Nathanson: I plan on starting the forum just by asking Charles a couple of opening questions, then we plan on opening it up to questions from those in attendance so they can hear from Charles directly. For example I might ask Charles, “You’ve written for network television, the theater, and you’ve just recently directed your first feature film. What’s the secret of working in different media?”
Evered: To me it’s important to be open to learning how to tell stories in various formats. I suppose theater will always be closest to my heart, but it’s amazing how far-reaching film and television is in terms of its effect on our culture. And I don’t think its effect on our culture is all that positive, personally.
Nathanson: Do you think everyone aspiring to becoming a writer, director, or actor should seek to work in all three mediums?
Evered: Actually, that is something I plan on talking about on Thursday night. You need to ask yourself “What is important to me?” I have practical reasons for working in all three mediums, but I suppose if I had my druthers, I’d probably just write plays and stage them in my backyard, and I’d be perfectly happy doing that for the rest of my life. The fact of the matter is, however, I have children and a household to support, so I have to make more practical choices at times. Is that a bad thing? Not necessarily, but this is something all artists have to face on every level. “What sort of work can I afford to do? How do I do it?”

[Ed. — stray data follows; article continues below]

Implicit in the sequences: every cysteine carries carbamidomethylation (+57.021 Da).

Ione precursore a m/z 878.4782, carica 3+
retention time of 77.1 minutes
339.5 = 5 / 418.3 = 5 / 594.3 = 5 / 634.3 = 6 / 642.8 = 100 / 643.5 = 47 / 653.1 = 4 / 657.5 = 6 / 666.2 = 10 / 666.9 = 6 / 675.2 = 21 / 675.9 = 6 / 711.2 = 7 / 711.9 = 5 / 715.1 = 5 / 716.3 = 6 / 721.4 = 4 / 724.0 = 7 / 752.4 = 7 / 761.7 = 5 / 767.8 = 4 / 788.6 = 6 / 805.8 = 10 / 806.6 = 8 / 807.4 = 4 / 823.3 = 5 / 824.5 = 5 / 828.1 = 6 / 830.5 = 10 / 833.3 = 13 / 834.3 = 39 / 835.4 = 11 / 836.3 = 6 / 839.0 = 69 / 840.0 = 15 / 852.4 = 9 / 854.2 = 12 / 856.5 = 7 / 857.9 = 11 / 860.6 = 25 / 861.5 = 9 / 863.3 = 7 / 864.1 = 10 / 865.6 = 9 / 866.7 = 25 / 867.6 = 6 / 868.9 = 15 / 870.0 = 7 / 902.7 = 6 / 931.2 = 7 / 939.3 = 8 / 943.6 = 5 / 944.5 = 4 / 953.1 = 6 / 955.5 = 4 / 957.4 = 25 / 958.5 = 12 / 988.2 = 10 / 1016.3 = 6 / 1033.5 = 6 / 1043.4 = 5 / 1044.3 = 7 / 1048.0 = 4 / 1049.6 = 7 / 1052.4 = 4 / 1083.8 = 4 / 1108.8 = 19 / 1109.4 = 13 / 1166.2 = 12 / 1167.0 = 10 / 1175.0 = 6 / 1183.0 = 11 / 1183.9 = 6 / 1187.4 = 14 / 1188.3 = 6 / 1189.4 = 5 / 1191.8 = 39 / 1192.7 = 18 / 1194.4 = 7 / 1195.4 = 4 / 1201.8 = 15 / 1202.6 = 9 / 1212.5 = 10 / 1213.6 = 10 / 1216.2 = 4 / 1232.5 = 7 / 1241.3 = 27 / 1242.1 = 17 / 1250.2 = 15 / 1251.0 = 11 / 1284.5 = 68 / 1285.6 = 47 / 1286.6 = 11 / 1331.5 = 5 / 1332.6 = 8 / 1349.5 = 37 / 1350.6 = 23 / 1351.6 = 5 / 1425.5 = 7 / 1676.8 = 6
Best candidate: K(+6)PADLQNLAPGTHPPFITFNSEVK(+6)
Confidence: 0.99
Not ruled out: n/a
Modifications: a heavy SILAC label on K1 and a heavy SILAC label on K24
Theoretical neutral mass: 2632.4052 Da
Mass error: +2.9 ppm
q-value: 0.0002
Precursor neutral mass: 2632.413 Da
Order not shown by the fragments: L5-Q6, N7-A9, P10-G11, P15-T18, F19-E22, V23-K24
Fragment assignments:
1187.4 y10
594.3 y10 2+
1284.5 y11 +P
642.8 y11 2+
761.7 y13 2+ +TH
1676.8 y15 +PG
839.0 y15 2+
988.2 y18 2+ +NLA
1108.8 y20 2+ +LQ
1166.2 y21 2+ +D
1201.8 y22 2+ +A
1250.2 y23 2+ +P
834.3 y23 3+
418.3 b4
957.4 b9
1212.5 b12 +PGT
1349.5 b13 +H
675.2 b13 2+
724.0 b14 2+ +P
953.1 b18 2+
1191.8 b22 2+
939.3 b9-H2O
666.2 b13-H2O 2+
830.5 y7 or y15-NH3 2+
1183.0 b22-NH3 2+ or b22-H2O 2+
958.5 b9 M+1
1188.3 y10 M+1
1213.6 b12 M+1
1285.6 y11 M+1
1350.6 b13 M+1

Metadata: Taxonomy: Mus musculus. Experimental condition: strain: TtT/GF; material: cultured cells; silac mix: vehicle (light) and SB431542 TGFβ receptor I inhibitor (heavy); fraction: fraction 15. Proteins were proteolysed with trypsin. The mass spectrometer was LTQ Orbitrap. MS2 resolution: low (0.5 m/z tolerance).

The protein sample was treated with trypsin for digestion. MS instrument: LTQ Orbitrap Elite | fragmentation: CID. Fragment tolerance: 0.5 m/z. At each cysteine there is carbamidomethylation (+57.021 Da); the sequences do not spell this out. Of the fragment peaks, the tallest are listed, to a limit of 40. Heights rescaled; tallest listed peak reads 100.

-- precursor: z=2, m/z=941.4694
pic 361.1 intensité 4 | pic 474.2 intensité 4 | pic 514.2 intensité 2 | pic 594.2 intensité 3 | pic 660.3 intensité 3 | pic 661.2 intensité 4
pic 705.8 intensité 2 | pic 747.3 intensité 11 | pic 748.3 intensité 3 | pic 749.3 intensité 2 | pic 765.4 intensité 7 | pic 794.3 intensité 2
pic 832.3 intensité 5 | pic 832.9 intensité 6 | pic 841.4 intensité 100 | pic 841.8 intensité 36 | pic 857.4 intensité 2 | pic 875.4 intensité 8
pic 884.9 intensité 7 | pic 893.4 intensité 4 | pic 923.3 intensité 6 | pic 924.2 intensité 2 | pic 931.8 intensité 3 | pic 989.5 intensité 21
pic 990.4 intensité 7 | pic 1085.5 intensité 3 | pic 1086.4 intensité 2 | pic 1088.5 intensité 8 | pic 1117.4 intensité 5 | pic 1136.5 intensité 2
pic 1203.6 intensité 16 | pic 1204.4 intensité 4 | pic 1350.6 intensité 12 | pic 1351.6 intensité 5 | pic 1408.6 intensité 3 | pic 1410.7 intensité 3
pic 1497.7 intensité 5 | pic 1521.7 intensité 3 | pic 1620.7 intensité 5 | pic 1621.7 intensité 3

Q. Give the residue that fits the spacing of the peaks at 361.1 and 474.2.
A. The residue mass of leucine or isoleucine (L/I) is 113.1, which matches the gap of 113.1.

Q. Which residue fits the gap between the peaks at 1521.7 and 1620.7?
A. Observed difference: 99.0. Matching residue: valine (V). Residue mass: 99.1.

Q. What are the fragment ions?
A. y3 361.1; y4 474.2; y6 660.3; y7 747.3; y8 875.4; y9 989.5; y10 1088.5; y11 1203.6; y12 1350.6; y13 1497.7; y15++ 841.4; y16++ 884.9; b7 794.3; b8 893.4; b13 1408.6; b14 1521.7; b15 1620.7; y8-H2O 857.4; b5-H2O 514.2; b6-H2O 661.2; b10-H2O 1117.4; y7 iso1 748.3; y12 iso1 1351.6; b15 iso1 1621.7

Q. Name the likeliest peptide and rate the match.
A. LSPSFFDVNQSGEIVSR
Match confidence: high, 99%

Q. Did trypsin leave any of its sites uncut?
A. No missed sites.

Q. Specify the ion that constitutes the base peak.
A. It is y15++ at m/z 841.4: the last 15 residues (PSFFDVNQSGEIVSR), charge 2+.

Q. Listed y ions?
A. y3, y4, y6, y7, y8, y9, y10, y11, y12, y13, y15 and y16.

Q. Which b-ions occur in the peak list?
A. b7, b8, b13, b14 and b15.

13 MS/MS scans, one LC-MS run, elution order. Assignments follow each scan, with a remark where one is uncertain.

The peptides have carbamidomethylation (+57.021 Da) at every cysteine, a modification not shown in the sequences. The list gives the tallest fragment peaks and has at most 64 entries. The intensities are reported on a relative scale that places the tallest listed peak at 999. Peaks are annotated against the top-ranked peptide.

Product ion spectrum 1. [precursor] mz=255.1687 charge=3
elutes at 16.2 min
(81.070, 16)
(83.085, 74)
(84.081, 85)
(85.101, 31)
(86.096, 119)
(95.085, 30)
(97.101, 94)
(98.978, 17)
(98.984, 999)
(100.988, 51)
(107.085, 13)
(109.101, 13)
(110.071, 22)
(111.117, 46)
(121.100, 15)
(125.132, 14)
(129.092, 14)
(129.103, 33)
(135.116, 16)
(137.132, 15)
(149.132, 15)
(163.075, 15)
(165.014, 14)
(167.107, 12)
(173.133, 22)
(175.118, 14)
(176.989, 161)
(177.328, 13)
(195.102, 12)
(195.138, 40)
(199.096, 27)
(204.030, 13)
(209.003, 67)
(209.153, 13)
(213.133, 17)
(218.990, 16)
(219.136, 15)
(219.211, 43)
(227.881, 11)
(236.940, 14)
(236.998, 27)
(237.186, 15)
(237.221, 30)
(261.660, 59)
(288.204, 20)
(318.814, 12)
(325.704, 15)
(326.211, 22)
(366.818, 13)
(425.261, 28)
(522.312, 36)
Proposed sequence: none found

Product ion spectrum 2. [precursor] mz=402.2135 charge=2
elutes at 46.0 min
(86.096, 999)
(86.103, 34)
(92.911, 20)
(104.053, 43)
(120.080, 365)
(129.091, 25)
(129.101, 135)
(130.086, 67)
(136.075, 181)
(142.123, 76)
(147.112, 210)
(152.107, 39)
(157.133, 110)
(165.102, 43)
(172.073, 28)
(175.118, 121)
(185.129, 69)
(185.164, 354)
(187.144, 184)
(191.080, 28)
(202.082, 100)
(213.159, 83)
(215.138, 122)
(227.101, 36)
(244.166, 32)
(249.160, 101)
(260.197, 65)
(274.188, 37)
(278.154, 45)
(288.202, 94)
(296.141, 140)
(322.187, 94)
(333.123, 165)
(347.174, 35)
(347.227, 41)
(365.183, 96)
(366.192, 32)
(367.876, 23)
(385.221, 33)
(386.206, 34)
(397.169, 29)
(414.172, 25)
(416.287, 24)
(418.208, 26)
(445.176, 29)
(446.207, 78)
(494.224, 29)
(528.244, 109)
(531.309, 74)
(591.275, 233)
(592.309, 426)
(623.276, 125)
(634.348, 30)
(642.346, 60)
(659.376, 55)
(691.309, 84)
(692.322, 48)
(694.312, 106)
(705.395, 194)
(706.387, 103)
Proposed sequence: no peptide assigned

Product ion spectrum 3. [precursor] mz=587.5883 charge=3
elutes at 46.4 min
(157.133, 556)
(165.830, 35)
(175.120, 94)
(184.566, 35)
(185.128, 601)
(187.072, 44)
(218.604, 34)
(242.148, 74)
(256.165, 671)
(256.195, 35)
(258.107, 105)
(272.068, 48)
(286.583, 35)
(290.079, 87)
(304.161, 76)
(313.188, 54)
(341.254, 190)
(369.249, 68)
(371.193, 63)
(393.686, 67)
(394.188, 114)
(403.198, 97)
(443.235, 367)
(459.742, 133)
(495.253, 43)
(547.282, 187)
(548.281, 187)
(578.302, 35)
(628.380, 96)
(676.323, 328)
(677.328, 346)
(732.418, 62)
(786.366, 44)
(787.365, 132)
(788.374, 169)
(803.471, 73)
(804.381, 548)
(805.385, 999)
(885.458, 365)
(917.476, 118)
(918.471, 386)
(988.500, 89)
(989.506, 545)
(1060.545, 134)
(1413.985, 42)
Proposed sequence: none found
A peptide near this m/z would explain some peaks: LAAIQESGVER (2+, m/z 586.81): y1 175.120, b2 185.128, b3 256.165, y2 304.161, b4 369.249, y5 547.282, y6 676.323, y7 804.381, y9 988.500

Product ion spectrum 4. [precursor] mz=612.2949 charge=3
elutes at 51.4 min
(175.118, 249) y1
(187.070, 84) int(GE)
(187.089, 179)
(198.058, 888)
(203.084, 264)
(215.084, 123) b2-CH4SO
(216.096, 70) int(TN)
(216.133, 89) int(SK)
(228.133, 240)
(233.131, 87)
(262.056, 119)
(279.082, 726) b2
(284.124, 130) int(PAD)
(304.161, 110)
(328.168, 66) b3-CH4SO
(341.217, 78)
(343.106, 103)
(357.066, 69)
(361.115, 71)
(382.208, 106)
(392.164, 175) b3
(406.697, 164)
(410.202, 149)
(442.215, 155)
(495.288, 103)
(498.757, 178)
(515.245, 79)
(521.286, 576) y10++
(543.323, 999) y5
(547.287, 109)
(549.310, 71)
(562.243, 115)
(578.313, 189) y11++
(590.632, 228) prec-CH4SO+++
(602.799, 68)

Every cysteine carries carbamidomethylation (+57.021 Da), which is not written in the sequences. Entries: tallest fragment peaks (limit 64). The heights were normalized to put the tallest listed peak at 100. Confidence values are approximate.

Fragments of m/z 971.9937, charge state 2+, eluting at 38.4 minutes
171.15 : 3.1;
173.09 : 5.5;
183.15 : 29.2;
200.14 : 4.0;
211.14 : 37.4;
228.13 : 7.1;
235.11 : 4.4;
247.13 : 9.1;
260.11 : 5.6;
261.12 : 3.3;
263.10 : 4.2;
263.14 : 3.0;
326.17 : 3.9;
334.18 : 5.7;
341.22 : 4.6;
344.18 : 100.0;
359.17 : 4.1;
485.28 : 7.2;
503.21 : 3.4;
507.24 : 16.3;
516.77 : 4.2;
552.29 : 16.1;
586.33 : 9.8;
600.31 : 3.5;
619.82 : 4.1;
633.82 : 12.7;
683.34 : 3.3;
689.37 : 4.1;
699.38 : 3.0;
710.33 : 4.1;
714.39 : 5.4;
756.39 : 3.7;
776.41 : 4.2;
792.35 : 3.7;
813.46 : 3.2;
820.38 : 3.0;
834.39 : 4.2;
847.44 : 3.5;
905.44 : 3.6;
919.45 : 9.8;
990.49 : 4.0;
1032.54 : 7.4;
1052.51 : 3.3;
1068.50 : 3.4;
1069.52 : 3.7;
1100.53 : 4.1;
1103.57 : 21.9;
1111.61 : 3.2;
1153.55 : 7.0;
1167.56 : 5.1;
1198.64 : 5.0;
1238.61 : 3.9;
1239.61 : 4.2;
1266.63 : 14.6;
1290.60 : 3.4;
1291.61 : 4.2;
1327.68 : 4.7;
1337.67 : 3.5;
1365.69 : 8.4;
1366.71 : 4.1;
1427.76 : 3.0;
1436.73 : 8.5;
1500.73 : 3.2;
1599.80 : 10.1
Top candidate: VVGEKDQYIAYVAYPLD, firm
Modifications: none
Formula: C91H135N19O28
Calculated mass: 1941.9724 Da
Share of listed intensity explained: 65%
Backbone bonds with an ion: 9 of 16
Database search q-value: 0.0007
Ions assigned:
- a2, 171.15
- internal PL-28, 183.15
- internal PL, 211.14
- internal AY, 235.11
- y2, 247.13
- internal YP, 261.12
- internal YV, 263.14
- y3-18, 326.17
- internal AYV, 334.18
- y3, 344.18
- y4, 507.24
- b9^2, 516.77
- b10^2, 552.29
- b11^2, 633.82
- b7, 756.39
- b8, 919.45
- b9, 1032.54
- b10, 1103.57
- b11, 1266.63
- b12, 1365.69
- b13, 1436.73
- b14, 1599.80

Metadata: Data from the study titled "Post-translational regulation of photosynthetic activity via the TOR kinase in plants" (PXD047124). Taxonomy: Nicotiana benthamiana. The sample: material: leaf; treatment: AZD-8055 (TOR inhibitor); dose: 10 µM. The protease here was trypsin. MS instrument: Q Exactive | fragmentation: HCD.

Nathanson: Charles is someone who can speak to the plight of all artists, really, because whether you’re in the dramatic arts, music, or fine arts, the choices he and I will be talking about are faced by all of us. Charles, what’s the secret to making a living as a writer?
Evered: Well, the first thing one has to ask oneself is: “Is it so important that I make a living as a writer?” I think a lot of people go wrong by putting totally unrealistic and unnecessary pressure on themselves by saying to themselves: “If I don’t make a living as a writer, then I’m not a real writer.” Well, that’s ridiculous. As I tell students all the time, it’s more important to be a good writer than it is to be a professional writer. Some of my favorite all-time writers never made a living at all, and I’d say it worked out pretty well for them: William Carlos Williams, a doctor; Chekhov, a doctor; T.S. Elliot, a banker; the list goes on and on. If you’re writing well, there’s no reason at all that you have to forfeit other aspects of your life. You just have to let go of the ridiculous often self-imposed pressure we put on ourselves and concentrate on the writing, not the career aspects of writing. And of course, ironically, the more you concentrate on the work, the better off your career will be.